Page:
is completed. Inevitably, this means that the crew don’t manage to collect all
the orders before they are required to take their seats for departure.
After take-off I’m simply too tired to wait any longer. I figure I’ll manage to get something to eat at some point and I don’t want dinner. I just want to sleep. So I change into my pjs, extend the seat into a bed, and go off to sleep. Forty minutes later the crew are finally released to start the service. One hour into the flight the ‘chef’ comes to wake me up to ask me what I’d like to eat. I mean, seriously? On a flight of six hours they won’t even let a guy sleep because they need to get his order in for food?
I explain I won’t be having dinner but yes, if they’re serving breakfast, I’ll probably join.
The service on the ground starts with the welcome drinks. Given my previous experience with the mint juice, this time I try the orange juice. This is followed by the newspapers, vanity kit, pjs, the menu and the towels. Again, there is a choice between a hot towel and a cold one. This time I go with the cold towel, but it’s lukewarm – just like the hot towel I had on the previous flight.
We’re still two hours out of London when the crew start the
breakfast service. Which to me seems just a tad early, given that there are
only 26 seats in Business Class. The sequence in which the meal is served is
First, I am brought a cup of coffee with milk, which is very
weak, incidentally. Next the other flight attendant shows me a selection of
preserves and marmalades to choose from. I request some apricot jam and then
sit there thinking that it would be really cool to have something to smear the
jam onto – a piece of bread spontaneously comes to mind. As though he can read
my mind, the male crew member appears with a bread basket and asks me if I’d
prefer toast or a croissant. I tell him I’ll have toast, and ask him if perhaps
I might have a knife to smother the jam with and a napkin to put the bread on?
To which he tells me the tray will be arriving ‘later’.
When eventually the tray arrives, the cabin crew have to
first open my tray table, which is stowed in the side of the seat. Only, that’s
where the coffee is standing. So I pick the saucer and cup up with my left
hand, because I’m still holding my two slices of toast with the other hand,
while the cabin crew juggles my tray in one hand and tries to open the table
with the other.
But eventually we manage. And the tray does looks rather
nice. There’s even a wire basket for me to put the toast in. But I still don’t
understand why they couldn’t have brought the tray first and then the jam,
bread and coffee.
The tray has on it:
A plate of fresh fruit.
A small ramekin of butter.
A glass of water.
A glass of juice.
Apparently, according to the menu, there also would have been yoghurt and Müsli. But the crew seem to be strangely unaware of any of this.
Once I have finished the fruit, the plate is removed and a short while later, my hot meal arrives. I’ve decided to go with the:
American pancakes with berries and maple syrup.
The pancakes are thick and fluffy. But to be honest, the
whole thing is just a bit of a sugar overdose and could have done very well
without either the maple syrup or the berries.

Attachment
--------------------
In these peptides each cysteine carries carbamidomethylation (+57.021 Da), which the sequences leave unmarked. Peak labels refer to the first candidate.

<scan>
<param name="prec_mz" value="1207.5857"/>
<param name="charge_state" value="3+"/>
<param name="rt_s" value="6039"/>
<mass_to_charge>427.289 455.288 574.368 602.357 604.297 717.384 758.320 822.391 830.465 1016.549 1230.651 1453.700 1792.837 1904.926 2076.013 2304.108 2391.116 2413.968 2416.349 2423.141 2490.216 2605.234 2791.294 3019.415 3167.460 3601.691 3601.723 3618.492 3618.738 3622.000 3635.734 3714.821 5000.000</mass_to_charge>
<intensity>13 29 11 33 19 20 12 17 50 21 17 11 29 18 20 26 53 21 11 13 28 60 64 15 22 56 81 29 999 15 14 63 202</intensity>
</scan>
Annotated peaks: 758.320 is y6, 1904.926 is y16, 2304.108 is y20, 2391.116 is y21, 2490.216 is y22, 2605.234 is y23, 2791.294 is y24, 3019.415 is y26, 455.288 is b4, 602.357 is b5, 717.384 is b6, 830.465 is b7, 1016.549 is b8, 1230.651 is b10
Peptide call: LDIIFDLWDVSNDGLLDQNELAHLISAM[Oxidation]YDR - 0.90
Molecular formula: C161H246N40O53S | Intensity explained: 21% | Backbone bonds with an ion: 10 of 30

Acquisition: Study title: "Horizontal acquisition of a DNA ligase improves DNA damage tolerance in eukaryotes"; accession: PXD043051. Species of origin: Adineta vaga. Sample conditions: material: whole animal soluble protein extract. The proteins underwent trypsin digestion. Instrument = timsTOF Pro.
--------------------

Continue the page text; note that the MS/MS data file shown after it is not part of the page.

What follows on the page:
By the time the crew clear everything away, we still one
hour out of London. I lean back in my seat and watch the world go by far below,
until eventually old Blighty comes in to view. Our approach into Heathrow offers
some excellent views. First ATC bring us in due north of the city, with good views
of the West End and Hyde Park. Initially, we’re on a westerly track, flying
parallel to the runways at Heathrow. But it looks as though they’re going to bring
us in on 09R, which is more convenient because Gulf air operates out of
Terminal 4 in Heathrow, which is south of the runway. So eventually we turn
south and fly overhead Heathrow, with the BA maintenance facility and Concorde
We land on time and make the short taxi to Terminal 4. It’s
good to be back in Europe! I now have 95 minutes to make my connection.
Man, what a let down. When I booked this flight, I was
expecting Gulf Air to be something of a boutique carrier, if there is such a
thing. I knew I couldn’t expect anything on the scale of Emirates or Qatar, but
maybe a bit like Oman Air. What I certainly hadn’t expected though was the badly
managed, uncoordinated mess and the total lack of consistency in the service
delivery of Gulf Air.
The seat on the B 787 is gorgeous, and the 787 is a very comfortable aircraft, from a passenger’s perspective. But even so, the inconvenient flight schedule, the rather unpleasant transfer at their very unattractive hub in Bahrain and the bad service really don’t make me really ever want to try Gulf Air again.
But I’ll give them this much, their livery is one of the best out there right now…
Thursday afternoon. The course with the IAA in Shannon went well. My job is
done, and so it’s time to move on. The next course will be starting in two days.
airport is located about fifteen minutes away by car from IAA’s HQ. We arrive
at the car park for the car rental returns and it’s pouring with rain. Although
that isn’t really worth mentioning because it seems to be the normal state of
affairs in Ireland. Which makes it all the more impressive how everyone here
manages to stay so friendly and easy going.
There is a
shuttle from the Hertz office to the terminal, but given that it’s only a two
minute walk, that hardly seems worth it – even with the rain.
building is a strange place. The check-in area is in a part of the terminal which